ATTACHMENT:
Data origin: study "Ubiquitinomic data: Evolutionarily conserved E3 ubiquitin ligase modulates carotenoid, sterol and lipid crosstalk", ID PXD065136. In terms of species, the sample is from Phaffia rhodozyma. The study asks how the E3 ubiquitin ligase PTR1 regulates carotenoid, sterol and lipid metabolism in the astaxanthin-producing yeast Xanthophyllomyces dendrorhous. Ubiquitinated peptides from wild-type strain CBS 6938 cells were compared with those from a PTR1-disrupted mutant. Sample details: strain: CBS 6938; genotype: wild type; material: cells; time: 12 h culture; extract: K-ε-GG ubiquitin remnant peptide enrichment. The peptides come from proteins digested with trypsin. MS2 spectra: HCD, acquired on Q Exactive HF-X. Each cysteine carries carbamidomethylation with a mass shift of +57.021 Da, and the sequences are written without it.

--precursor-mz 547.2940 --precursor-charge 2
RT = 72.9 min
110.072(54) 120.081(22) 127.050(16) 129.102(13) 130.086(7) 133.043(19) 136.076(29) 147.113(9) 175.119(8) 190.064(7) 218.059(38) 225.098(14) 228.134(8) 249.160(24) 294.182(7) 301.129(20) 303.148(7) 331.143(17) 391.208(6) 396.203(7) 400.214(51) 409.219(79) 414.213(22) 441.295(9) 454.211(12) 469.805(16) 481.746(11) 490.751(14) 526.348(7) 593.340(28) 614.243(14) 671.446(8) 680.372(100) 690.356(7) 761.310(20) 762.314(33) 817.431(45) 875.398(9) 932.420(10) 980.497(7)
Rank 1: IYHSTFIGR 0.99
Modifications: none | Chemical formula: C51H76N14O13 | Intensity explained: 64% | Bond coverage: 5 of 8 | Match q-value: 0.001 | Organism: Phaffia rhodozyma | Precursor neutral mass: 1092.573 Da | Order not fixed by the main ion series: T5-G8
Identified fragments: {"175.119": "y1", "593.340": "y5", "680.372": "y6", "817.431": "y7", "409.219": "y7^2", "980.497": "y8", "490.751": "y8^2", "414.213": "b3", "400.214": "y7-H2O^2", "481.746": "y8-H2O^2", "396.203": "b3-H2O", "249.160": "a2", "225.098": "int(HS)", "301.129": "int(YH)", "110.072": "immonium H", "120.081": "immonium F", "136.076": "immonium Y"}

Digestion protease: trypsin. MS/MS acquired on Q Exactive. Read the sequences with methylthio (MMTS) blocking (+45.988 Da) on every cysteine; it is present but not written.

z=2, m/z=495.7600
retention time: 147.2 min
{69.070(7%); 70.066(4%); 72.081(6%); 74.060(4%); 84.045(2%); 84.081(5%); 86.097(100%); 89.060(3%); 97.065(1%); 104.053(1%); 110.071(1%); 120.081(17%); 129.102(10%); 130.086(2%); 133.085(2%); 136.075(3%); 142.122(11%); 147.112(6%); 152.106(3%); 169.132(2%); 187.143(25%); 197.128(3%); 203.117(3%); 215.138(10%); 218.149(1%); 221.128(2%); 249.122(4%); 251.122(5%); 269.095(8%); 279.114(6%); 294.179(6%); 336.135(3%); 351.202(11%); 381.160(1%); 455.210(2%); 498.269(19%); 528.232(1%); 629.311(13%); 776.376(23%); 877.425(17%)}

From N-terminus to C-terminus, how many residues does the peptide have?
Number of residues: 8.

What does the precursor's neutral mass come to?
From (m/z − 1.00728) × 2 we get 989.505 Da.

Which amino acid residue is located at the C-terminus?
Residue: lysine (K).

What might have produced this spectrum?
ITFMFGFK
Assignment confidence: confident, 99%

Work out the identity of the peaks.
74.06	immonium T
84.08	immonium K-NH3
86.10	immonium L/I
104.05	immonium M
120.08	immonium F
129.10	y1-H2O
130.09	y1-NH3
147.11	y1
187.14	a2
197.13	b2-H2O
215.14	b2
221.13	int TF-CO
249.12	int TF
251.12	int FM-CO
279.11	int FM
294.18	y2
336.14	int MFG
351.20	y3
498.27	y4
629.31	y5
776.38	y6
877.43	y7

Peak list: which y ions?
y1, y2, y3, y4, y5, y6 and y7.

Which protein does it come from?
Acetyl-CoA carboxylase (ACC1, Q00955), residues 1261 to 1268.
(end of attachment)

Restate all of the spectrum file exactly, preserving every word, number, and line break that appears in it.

Data origin: study "Ubiquitinomic data: Evolutionarily conserved E3 ubiquitin ligase modulates carotenoid, sterol and lipid crosstalk", ID PXD065136. In terms of species, the sample is from Phaffia rhodozyma. The study asks how the E3 ubiquitin ligase PTR1 regulates carotenoid, sterol and lipid metabolism in the astaxanthin-producing yeast Xanthophyllomyces dendrorhous. Ubiquitinated peptides from wild-type strain CBS 6938 cells were compared with those from a PTR1-disrupted mutant. Sample details: strain: CBS 6938; genotype: wild type; material: cells; time: 12 h culture; extract: K-ε-GG ubiquitin remnant peptide enrichment. The peptides come from proteins digested with trypsin. MS2 spectra: HCD, acquired on Q Exactive HF-X. Each cysteine carries carbamidomethylation with a mass shift of +57.021 Da, and the sequences are written without it.

--precursor-mz 547.2940 --precursor-charge 2
RT = 72.9 min
110.072(54) 120.081(22) 127.050(16) 129.102(13) 130.086(7) 133.043(19) 136.076(29) 147.113(9) 175.119(8) 190.064(7) 218.059(38) 225.098(14) 228.134(8) 249.160(24) 294.182(7) 301.129(20) 303.148(7) 331.143(17) 391.208(6) 396.203(7) 400.214(51) 409.219(79) 414.213(22) 441.295(9) 454.211(12) 469.805(16) 481.746(11) 490.751(14) 526.348(7) 593.340(28) 614.243(14) 671.446(8) 680.372(100) 690.356(7) 761.310(20) 762.314(33) 817.431(45) 875.398(9) 932.420(10) 980.497(7)
Rank 1: IYHSTFIGR 0.99
Modifications: none | Chemical formula: C51H76N14O13 | Intensity explained: 64% | Bond coverage: 5 of 8 | Match q-value: 0.001 | Organism: Phaffia rhodozyma | Precursor neutral mass: 1092.573 Da | Order not fixed by the main ion series: T5-G8
Identified fragments: {"175.119": "y1", "593.340": "y5", "680.372": "y6", "817.431": "y7", "409.219": "y7^2", "980.497": "y8", "490.751": "y8^2", "414.213": "b3", "400.214": "y7-H2O^2", "481.746": "y8-H2O^2", "396.203": "b3-H2O", "249.160": "a2", "225.098": "int(HS)", "301.129": "int(YH)", "110.072": "immonium H", "120.081": "immonium F", "136.076": "immonium Y"}

Digestion protease: trypsin. MS/MS acquired on Q Exactive. Read the sequences with methylthio (MMTS) blocking (+45.988 Da) on every cysteine; it is present but not written.

z=2, m/z=495.7600
retention time: 147.2 min
{69.070(7%); 70.066(4%); 72.081(6%); 74.060(4%); 84.045(2%); 84.081(5%); 86.097(100%); 89.060(3%); 97.065(1%); 104.053(1%); 110.071(1%); 120.081(17%); 129.102(10%); 130.086(2%); 133.085(2%); 136.075(3%); 142.122(11%); 147.112(6%); 152.106(3%); 169.132(2%); 187.143(25%); 197.128(3%); 203.117(3%); 215.138(10%); 218.149(1%); 221.128(2%); 249.122(4%); 251.122(5%); 269.095(8%); 279.114(6%); 294.179(6%); 336.135(3%); 351.202(11%); 381.160(1%); 455.210(2%); 498.269(19%); 528.232(1%); 629.311(13%); 776.376(23%); 877.425(17%)}

From N-terminus to C-terminus, how many residues does the peptide have?
Number of residues: 8.

What does the precursor's neutral mass come to?
From (m/z − 1.00728) × 2 we get 989.505 Da.

Which amino acid residue is located at the C-terminus?
Residue: lysine (K).

What might have produced this spectrum?
ITFMFGFK
Assignment confidence: confident, 99%

Work out the identity of the peaks.
74.06	immonium T
84.08	immonium K-NH3
86.10	immonium L/I
104.05	immonium M
120.08	immonium F
129.10	y1-H2O
130.09	y1-NH3
147.11	y1
187.14	a2
197.13	b2-H2O
215.14	b2
221.13	int TF-CO
249.12	int TF
251.12	int FM-CO
279.11	int FM
294.18	y2
336.14	int MFG
351.20	y3
498.27	y4
629.31	y5
776.38	y6
877.43	y7

Peak list: which y ions?
y1, y2, y3, y4, y5, y6 and y7.

Which protein does it come from?
Acetyl-CoA carboxylase (ACC1, Q00955), residues 1261 to 1268.